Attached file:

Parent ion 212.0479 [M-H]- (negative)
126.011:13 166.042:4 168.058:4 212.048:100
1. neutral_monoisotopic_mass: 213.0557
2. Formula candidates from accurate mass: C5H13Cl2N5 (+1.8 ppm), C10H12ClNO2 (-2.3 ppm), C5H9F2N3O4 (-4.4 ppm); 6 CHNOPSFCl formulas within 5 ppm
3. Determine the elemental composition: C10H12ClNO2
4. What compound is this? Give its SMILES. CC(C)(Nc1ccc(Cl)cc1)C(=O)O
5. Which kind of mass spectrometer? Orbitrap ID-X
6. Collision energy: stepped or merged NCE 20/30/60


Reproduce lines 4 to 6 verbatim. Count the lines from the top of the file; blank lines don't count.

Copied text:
2. Formula candidates from accurate mass: C5H13Cl2N5 (+1.8 ppm), C10H12ClNO2 (-2.3 ppm), C5H9F2N3O4 (-4.4 ppm); 6 CHNOPSFCl formulas within 5 ppm
3. Determine the elemental composition: C10H12ClNO2
4. What compound is this? Give its SMILES. CC(C)(Nc1ccc(Cl)cc1)C(=O)O